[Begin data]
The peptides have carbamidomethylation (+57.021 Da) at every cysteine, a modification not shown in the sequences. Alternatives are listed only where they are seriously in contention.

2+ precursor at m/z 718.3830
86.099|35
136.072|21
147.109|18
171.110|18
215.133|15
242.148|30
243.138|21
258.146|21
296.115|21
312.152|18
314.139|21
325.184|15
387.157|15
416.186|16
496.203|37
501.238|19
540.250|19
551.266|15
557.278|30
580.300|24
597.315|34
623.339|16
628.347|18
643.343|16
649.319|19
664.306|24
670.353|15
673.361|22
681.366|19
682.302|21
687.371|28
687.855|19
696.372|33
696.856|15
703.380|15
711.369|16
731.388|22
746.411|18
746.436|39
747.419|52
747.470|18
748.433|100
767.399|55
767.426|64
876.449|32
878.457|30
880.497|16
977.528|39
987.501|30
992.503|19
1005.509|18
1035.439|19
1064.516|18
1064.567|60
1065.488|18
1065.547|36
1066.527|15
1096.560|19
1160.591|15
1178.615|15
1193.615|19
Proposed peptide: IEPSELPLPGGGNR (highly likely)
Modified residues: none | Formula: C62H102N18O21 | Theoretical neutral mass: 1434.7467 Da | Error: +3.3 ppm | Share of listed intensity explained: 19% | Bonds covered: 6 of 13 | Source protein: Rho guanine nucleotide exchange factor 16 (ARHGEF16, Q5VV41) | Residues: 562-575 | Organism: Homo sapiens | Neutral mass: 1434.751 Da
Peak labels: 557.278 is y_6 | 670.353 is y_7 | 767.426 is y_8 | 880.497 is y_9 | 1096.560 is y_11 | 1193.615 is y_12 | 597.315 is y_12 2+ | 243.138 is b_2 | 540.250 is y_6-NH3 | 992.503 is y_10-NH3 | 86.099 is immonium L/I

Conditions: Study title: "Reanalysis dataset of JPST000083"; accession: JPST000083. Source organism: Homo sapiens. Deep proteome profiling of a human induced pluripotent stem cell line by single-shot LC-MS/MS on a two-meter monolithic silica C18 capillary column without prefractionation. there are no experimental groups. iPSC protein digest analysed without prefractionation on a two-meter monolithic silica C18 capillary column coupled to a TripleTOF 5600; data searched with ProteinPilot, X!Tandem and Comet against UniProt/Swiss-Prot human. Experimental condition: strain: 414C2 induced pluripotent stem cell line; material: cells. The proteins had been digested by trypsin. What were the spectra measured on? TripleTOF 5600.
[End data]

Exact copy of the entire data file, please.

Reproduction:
The peptides have carbamidomethylation (+57.021 Da) at every cysteine, a modification not shown in the sequences. Alternatives are listed only where they are seriously in contention.

2+ precursor at m/z 718.3830
86.099|35
136.072|21
147.109|18
171.110|18
215.133|15
242.148|30
243.138|21
258.146|21
296.115|21
312.152|18
314.139|21
325.184|15
387.157|15
416.186|16
496.203|37
501.238|19
540.250|19
551.266|15
557.278|30
580.300|24
597.315|34
623.339|16
628.347|18
643.343|16
649.319|19
664.306|24
670.353|15
673.361|22
681.366|19
682.302|21
687.371|28
687.855|19
696.372|33
696.856|15
703.380|15
711.369|16
731.388|22
746.411|18
746.436|39
747.419|52
747.470|18
748.433|100
767.399|55
767.426|64
876.449|32
878.457|30
880.497|16
977.528|39
987.501|30
992.503|19
1005.509|18
1035.439|19
1064.516|18
1064.567|60
1065.488|18
1065.547|36
1066.527|15
1096.560|19
1160.591|15
1178.615|15
1193.615|19
Proposed peptide: IEPSELPLPGGGNR (highly likely)
Modified residues: none | Formula: C62H102N18O21 | Theoretical neutral mass: 1434.7467 Da | Error: +3.3 ppm | Share of listed intensity explained: 19% | Bonds covered: 6 of 13 | Source protein: Rho guanine nucleotide exchange factor 16 (ARHGEF16, Q5VV41) | Residues: 562-575 | Organism: Homo sapiens | Neutral mass: 1434.751 Da
Peak labels: 557.278 is y_6 | 670.353 is y_7 | 767.426 is y_8 | 880.497 is y_9 | 1096.560 is y_11 | 1193.615 is y_12 | 597.315 is y_12 2+ | 243.138 is b_2 | 540.250 is y_6-NH3 | 992.503 is y_10-NH3 | 86.099 is immonium L/I

Conditions: Study title: "Reanalysis dataset of JPST000083"; accession: JPST000083. Source organism: Homo sapiens. Deep proteome profiling of a human induced pluripotent stem cell line by single-shot LC-MS/MS on a two-meter monolithic silica C18 capillary column without prefractionation. there are no experimental groups. iPSC protein digest analysed without prefractionation on a two-meter monolithic silica C18 capillary column coupled to a TripleTOF 5600; data searched with ProteinPilot, X!Tandem and Comet against UniProt/Swiss-Prot human. Experimental condition: strain: 414C2 induced pluripotent stem cell line; material: cells. The proteins had been digested by trypsin. What were the spectra measured on? TripleTOF 5600.